Thank you, Mr. Chairman.
I am pleased to deliver this general statement.
The United States welcomes the coming adoption of this resolution after substantial negotiations. As President Obama has noted, “Our fight against human trafficking is one of the great human rights causes of our time.” Trafficking in persons is modern slavery. It is a criminal act, a threat to development, and a cause and a symptom of instability around the world.
The victims of human trafficking can be found in factories and fields, in brothels, in conflict zones, and even in private homes. Trafficking touches many of us in undetected ways through products tainted by supply chains riddled with forced labor. Every day the lives of men, women, and children are stolen, broken, bought, and sold in every country around the world.
In 2000, for the first time, through the Palermo Protocol, the United Nations adopted an internationally agreed upon definition of trafficking in persons and provided a legal framework to end human trafficking. Our global commitment to end trafficking was built around three pillars: prevention, prosecution, and protection. With the adoption of the Global Plan of Action on combating trafficking in persons in 2010, the General Assembly added a fourth pillar: partnership. The global community realized that ending this form of modern slavery is only possible through collaborative and collective action by member states, the private sector, and civil society.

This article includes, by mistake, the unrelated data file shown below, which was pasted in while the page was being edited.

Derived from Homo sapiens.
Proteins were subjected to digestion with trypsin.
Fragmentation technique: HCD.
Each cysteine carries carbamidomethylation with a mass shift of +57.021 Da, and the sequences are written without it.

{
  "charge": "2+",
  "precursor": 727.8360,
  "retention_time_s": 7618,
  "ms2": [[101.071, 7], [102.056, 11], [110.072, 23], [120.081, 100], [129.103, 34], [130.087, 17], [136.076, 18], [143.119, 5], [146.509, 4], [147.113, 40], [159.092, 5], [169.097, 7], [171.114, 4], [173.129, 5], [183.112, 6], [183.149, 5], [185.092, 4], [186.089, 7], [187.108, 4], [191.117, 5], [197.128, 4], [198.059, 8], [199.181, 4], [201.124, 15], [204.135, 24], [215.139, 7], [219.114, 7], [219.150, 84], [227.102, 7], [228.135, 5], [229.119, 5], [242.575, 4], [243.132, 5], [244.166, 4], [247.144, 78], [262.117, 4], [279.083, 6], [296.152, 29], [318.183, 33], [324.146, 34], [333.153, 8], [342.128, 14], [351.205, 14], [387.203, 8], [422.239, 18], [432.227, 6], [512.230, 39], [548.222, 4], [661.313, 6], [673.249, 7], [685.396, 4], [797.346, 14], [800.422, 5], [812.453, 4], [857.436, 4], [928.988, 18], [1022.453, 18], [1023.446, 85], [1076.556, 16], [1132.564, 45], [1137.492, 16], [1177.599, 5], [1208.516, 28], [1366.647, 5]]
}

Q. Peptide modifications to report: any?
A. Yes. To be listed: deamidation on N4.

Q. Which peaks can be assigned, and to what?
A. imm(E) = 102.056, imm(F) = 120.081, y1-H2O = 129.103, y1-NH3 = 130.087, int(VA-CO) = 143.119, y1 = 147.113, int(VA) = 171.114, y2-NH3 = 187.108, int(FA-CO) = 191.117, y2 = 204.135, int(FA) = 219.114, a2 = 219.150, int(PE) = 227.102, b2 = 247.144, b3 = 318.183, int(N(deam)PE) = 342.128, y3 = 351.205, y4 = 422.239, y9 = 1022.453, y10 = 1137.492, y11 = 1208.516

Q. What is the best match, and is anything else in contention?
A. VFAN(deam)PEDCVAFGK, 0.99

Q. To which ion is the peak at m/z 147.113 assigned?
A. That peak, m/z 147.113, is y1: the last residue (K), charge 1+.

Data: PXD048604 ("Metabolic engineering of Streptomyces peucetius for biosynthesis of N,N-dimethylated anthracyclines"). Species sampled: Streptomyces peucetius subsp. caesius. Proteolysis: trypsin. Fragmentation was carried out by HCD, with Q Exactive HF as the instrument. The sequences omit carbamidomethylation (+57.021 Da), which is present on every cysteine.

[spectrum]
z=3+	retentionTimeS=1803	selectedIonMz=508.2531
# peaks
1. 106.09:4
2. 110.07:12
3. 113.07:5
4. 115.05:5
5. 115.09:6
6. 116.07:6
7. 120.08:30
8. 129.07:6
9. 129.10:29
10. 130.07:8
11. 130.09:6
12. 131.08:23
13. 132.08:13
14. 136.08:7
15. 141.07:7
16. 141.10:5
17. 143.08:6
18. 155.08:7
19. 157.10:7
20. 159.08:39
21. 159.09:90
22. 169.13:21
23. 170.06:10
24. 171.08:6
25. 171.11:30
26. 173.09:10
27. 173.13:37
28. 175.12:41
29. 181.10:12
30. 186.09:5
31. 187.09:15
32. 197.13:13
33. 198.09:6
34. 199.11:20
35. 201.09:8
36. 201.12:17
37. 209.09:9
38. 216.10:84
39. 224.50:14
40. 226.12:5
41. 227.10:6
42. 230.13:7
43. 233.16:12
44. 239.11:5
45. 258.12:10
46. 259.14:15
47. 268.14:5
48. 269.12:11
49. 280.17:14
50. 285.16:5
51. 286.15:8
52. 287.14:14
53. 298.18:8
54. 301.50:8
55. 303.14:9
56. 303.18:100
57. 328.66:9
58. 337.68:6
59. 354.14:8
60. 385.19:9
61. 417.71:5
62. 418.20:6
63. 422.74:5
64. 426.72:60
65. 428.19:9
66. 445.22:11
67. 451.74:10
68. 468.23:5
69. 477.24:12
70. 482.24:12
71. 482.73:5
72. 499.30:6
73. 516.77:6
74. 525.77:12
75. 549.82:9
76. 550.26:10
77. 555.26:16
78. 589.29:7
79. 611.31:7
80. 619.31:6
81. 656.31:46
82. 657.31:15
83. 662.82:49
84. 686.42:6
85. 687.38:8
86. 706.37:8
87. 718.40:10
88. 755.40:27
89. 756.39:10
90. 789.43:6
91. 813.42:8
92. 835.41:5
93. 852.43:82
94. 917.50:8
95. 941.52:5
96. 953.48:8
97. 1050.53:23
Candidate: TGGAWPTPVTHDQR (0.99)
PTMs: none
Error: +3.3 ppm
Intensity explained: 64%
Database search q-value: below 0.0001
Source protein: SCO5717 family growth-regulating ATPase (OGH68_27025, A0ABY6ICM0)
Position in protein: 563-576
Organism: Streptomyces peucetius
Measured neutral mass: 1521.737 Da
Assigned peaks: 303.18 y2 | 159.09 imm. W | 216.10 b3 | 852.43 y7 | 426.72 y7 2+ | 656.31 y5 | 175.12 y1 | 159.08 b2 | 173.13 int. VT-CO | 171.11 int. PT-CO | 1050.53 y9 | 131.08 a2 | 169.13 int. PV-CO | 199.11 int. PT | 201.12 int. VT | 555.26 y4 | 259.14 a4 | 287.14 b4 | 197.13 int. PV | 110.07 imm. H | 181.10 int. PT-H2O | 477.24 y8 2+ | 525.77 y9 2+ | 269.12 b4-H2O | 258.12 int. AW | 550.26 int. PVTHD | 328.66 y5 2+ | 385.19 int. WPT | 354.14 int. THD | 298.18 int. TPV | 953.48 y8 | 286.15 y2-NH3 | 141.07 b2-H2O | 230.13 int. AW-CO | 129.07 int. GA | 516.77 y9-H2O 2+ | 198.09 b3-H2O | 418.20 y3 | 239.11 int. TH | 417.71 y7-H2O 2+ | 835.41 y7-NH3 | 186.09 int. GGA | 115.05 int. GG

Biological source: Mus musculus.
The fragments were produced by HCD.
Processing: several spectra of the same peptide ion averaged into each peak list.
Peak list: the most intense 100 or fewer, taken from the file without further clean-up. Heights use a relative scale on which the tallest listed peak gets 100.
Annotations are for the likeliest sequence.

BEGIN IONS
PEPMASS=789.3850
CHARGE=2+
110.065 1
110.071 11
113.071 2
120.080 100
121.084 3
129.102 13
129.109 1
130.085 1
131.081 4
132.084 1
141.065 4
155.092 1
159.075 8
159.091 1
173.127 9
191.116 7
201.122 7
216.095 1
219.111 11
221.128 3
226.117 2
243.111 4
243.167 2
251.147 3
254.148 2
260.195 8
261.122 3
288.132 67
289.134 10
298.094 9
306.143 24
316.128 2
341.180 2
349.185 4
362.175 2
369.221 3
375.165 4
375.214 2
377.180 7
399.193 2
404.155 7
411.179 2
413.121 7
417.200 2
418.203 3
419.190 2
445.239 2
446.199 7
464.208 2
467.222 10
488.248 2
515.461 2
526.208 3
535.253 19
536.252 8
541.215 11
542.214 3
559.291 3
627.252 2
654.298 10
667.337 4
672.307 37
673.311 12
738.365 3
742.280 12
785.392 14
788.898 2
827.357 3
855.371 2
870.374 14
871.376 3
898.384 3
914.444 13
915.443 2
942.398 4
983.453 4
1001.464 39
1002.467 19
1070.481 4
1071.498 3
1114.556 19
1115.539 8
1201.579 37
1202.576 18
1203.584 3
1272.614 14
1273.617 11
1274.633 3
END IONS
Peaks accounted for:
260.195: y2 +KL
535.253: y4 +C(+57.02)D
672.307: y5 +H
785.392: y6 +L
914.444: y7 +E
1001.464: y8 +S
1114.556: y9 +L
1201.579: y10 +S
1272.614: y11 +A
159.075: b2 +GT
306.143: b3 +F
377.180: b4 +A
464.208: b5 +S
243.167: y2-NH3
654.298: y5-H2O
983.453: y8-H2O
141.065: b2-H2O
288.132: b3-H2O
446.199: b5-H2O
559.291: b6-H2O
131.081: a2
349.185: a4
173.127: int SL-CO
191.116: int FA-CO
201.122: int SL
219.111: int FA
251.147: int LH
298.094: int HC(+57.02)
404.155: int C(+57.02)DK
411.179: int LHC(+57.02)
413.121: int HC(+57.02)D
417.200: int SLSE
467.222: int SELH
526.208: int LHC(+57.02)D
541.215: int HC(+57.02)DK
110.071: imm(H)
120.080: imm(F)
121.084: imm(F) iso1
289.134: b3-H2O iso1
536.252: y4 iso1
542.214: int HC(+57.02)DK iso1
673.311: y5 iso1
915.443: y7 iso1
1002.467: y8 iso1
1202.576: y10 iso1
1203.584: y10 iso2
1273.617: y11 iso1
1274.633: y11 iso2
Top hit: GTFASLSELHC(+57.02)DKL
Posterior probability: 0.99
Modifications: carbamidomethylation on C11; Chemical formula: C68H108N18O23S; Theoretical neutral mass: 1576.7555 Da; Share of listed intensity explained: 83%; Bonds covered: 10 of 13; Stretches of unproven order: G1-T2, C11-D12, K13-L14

With the adoption of the 2030 Agenda for Sustainable Development, member states have renewed the call to end trafficking. If we are to achieve the 2030 Agenda overall, and specifically Goal 5 on gender equality, Goal 8 on decent work, and Goal 16 on justice for all, we must continue this global partnership.
Reaffirming our commitment to the fourth pillar, we welcome this call for a high-level meeting on the appraisal of the Global Plan of Action in the 72nd Session of the General Assembly and look forward to robust participation by all – Member States, the private sector, and civil society.
Source: U.S Department of State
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